Industry: Health Care
Yesterday, a federal district court in Arizona denied in part and granted in part Banner Health’s motion to dismiss class action claims arising from a 2016 data breach.
The federal Computer Fraud and Abuse Act of 1986 (“CFAA”) has generated controversy and disagreement among courts and commentators regarding the scope of its application. The statute, 18 U.S.C. § 1030, which provides for both criminal and civil penalties, prohibits accessing a computer or protected computer “without authorization” or in a manner “exceeding authorized access.” Courts are divided as to the meaning of these phrases, yet the U.S. Supreme Court recently declined the opportunity to resolve the circuit split that has developed, leaving the exact scope of this important statute in question.
Richard F. Smith – who presided over Equifax Inc. as CEO during one of the largest data breaches in a generation – will testify before two congressional committees next week.
A Pennsylvania man has filed a class action lawsuit against Aetna Inc., accusing it of violating his privacy rights when the insurer mailed him prescription information in an envelope with a large, clear window that disclosed instructions for filling HIV medication.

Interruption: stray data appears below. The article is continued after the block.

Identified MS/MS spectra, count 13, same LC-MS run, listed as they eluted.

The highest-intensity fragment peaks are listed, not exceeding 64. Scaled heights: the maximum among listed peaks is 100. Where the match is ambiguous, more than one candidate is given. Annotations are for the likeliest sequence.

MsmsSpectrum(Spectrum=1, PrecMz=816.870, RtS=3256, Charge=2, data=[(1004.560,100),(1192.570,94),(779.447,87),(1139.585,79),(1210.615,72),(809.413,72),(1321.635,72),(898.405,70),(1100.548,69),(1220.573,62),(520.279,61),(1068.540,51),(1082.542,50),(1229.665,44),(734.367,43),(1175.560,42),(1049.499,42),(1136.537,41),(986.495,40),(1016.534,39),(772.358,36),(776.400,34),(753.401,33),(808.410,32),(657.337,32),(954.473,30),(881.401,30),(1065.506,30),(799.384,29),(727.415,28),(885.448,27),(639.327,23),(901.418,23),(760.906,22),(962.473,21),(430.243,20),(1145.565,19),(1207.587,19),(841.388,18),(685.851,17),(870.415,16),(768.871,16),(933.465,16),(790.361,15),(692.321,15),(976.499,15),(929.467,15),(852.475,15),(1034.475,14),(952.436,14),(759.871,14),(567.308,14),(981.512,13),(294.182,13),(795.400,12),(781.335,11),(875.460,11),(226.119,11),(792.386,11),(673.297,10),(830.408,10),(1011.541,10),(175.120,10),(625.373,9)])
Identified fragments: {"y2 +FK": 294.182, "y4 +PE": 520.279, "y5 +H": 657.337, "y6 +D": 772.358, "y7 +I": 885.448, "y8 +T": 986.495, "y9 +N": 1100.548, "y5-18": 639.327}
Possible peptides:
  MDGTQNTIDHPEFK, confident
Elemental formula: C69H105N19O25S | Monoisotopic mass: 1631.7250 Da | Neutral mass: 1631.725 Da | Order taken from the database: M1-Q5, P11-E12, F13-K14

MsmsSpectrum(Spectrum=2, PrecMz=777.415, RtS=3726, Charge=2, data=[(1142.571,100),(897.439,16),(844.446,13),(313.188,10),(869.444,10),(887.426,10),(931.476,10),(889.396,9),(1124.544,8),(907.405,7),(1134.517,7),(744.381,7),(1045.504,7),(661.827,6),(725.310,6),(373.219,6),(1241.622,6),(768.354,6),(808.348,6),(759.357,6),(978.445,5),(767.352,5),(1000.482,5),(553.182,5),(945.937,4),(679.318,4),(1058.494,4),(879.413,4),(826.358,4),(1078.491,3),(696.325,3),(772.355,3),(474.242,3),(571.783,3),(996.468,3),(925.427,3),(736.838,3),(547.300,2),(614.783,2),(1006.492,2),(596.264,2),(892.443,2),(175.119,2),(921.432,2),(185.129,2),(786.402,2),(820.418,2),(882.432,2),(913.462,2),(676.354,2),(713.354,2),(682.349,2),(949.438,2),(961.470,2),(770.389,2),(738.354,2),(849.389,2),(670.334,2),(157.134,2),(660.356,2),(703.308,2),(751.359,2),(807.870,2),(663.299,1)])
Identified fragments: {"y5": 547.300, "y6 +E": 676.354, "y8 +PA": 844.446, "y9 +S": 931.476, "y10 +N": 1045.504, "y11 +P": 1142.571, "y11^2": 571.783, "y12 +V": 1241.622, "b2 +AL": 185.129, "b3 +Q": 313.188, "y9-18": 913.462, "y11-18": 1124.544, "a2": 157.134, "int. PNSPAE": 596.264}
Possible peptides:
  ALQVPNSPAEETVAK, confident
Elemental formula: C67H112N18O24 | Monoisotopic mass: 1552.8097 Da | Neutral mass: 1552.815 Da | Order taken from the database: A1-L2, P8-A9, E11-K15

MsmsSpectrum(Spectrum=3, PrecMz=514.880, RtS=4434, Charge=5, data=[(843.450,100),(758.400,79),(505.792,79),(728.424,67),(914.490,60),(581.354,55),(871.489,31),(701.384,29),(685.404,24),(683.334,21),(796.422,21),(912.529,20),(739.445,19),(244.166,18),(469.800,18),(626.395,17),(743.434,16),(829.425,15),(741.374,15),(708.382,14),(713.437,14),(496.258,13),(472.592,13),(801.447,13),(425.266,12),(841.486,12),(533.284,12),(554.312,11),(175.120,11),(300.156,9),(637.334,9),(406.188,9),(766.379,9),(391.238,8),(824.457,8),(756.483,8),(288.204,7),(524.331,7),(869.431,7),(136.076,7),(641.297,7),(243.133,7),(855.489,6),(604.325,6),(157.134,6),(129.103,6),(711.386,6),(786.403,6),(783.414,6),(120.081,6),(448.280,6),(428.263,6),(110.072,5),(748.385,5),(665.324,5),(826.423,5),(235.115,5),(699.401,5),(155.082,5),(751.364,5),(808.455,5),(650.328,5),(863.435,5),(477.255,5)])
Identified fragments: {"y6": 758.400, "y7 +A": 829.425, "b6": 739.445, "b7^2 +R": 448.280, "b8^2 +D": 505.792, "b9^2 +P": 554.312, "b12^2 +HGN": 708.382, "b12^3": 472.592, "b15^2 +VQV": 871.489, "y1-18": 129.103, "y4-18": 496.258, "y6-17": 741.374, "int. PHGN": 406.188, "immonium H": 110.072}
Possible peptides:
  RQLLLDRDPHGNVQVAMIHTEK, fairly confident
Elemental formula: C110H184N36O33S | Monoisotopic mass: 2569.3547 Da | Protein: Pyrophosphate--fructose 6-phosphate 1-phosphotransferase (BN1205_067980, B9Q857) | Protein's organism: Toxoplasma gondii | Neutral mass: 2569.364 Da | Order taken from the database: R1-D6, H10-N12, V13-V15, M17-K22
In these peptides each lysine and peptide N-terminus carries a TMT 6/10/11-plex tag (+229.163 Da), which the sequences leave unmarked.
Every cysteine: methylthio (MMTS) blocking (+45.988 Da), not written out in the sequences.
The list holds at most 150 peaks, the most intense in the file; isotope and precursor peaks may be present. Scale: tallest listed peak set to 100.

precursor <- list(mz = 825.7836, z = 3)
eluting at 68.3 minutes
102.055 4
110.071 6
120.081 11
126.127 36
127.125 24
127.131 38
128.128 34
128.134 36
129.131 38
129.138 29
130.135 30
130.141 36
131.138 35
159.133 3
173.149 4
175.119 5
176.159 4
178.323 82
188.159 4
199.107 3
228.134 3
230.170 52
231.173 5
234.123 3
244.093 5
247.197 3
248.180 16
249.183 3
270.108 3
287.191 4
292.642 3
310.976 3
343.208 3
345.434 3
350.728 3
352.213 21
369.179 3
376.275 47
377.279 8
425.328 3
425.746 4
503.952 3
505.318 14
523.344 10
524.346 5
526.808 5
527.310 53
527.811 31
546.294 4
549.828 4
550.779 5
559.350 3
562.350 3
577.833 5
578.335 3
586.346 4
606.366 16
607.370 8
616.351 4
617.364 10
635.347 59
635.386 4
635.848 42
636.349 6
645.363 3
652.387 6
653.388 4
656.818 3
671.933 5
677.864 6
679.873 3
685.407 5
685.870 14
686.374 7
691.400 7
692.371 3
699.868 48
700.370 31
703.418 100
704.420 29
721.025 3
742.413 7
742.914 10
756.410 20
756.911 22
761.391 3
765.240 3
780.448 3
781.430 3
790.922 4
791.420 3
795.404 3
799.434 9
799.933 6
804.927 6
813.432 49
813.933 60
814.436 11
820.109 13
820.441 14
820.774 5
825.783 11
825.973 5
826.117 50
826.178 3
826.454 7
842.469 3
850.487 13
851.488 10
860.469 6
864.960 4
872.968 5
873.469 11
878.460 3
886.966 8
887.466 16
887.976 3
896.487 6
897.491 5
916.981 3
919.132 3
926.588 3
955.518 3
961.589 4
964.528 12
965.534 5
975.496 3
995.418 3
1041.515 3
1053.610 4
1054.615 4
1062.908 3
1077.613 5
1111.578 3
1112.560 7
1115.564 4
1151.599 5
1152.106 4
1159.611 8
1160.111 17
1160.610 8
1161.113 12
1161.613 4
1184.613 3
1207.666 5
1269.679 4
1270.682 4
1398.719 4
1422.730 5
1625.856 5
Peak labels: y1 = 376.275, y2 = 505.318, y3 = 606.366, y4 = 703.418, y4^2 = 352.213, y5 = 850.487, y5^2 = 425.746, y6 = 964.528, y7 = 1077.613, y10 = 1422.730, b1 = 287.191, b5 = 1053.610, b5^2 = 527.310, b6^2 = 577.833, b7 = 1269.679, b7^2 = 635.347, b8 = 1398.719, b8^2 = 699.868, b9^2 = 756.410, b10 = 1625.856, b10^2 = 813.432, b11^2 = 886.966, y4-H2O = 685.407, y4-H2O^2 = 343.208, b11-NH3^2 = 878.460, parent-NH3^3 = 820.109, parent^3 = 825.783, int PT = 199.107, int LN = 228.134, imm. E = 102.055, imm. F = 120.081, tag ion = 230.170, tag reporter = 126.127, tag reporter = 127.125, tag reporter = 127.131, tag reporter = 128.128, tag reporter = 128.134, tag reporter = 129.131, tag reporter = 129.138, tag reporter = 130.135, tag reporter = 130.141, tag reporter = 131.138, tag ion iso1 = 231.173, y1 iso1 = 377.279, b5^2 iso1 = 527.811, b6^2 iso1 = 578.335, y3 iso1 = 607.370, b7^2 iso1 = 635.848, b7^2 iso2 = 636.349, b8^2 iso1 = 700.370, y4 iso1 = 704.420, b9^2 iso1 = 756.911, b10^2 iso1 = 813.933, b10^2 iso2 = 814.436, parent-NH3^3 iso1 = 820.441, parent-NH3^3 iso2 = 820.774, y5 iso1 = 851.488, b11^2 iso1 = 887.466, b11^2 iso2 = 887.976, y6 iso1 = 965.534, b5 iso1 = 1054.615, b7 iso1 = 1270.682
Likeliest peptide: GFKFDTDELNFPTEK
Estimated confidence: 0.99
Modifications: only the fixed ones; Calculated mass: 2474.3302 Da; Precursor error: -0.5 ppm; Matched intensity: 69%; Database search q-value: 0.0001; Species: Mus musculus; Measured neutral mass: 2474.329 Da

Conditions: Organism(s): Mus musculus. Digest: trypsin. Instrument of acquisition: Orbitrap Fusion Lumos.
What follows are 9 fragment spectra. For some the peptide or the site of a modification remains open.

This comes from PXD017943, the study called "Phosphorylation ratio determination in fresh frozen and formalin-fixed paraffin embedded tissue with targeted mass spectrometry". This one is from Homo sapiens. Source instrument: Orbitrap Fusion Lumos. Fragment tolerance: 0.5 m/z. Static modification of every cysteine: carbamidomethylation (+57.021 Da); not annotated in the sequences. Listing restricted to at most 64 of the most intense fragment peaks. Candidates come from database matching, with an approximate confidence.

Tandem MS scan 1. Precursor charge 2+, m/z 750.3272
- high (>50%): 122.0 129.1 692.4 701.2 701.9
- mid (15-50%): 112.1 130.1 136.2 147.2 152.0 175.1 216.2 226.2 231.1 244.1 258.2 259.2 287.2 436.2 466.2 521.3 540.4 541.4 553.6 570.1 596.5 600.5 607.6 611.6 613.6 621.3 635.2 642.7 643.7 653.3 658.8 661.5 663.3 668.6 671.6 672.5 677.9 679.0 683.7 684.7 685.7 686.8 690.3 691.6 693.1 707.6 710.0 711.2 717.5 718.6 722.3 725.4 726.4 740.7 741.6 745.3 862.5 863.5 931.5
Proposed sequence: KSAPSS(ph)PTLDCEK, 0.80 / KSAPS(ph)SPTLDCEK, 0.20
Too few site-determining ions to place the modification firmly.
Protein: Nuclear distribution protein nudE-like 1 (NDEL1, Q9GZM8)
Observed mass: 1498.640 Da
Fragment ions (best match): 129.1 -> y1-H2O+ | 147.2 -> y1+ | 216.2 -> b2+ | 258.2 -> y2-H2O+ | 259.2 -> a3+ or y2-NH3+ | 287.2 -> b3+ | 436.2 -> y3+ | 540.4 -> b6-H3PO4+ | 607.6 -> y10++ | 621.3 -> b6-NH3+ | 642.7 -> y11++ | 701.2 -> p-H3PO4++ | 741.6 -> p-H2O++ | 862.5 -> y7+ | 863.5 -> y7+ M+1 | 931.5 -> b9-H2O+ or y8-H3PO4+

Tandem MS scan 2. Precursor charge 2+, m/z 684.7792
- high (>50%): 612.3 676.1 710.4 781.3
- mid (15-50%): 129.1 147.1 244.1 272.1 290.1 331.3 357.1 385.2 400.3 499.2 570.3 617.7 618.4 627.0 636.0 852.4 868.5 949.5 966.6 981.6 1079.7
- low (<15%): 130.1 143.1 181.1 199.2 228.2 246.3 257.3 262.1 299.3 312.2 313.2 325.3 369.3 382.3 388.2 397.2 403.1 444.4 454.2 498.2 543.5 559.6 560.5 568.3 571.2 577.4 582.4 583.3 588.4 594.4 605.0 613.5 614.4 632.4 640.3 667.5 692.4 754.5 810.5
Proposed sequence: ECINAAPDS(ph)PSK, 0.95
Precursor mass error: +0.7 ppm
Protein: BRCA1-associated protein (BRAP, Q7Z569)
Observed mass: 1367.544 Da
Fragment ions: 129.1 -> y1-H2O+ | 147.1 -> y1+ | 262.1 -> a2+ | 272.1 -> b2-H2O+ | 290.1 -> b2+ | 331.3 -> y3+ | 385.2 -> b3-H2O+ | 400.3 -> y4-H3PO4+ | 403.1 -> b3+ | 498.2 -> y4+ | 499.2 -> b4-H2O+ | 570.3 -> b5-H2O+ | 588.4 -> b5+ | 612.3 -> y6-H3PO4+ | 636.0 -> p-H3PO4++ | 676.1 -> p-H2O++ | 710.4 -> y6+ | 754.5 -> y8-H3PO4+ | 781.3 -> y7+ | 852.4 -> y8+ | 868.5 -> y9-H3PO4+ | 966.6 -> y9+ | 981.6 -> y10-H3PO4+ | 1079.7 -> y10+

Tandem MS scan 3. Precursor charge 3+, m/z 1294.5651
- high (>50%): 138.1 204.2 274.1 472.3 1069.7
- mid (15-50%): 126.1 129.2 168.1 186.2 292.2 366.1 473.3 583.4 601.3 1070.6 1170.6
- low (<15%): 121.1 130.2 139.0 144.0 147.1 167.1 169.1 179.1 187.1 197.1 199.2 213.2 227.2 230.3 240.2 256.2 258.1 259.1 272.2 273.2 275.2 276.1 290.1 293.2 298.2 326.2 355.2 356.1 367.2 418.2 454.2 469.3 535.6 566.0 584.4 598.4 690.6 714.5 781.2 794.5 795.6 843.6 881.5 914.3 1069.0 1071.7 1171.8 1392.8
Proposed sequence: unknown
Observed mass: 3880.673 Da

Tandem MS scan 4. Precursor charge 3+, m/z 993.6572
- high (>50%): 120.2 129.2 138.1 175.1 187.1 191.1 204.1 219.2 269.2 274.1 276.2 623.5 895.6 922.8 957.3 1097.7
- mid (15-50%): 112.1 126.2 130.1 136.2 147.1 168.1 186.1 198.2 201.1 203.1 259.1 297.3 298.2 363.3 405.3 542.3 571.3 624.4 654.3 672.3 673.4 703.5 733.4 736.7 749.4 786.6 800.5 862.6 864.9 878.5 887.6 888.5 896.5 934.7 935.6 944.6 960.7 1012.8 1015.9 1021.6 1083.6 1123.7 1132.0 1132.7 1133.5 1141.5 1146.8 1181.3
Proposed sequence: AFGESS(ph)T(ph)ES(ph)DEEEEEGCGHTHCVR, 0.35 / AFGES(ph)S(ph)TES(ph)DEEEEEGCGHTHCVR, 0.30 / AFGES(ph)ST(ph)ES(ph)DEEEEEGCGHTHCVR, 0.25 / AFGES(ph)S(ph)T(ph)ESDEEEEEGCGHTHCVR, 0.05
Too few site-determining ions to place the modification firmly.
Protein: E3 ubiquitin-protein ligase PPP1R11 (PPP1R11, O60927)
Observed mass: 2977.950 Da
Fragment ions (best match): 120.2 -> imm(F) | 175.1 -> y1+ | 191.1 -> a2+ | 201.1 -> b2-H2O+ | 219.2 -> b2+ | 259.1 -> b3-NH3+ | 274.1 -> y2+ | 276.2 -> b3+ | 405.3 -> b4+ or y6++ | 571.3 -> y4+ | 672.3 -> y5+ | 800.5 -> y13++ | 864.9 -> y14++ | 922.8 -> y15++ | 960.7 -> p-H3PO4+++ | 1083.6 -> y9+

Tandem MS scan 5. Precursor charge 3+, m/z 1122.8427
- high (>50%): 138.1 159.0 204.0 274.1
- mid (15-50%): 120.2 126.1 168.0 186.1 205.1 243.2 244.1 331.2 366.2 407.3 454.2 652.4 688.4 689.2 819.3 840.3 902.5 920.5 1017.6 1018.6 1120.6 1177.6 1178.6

Two legal advocacy groups have accused Aetna Inc. – the Hartford-based healthcare company – of “gross” breaches of privacy and confidentiality including violations of federal healthcare law when a third-party vendor inadvertently disclosed the HIV status of thousands of the insurer’s customers in a mass mailing.
Over the past several years, we have witnessed a fundamental shift in orchestrated cyber-attacks from hacking credit card data and healthcare information to targeting businesses, their operations and bottom lines.
Justice Shirley Kornreich recently issued one of the few New York state court decisions that address the Computer Fraud and Abuse Act (“CFAA”). Spec Simple, Inc. v. Designer Pages Online LLC, No. 651860/2015, 2017 BL 160865 (N.Y. Sup. Ct. May 10, 2017). The CFAA criminalizes both accessing a computer without authorization and exceeding authorized access and thereby obtaining information from any protected computer. Id. at *3 (citing 18 U.S.C. § 1030(a)(2)(C)). The CFAA also provides a civil cause of action to any person who suffers damage or loss because of a violation of the CFAA. Id. at *4 (citing 18 U.S.C. § 1030(g)). As discussed below, the decision provides a helpful look into the interpretation of CFAA claims in the future.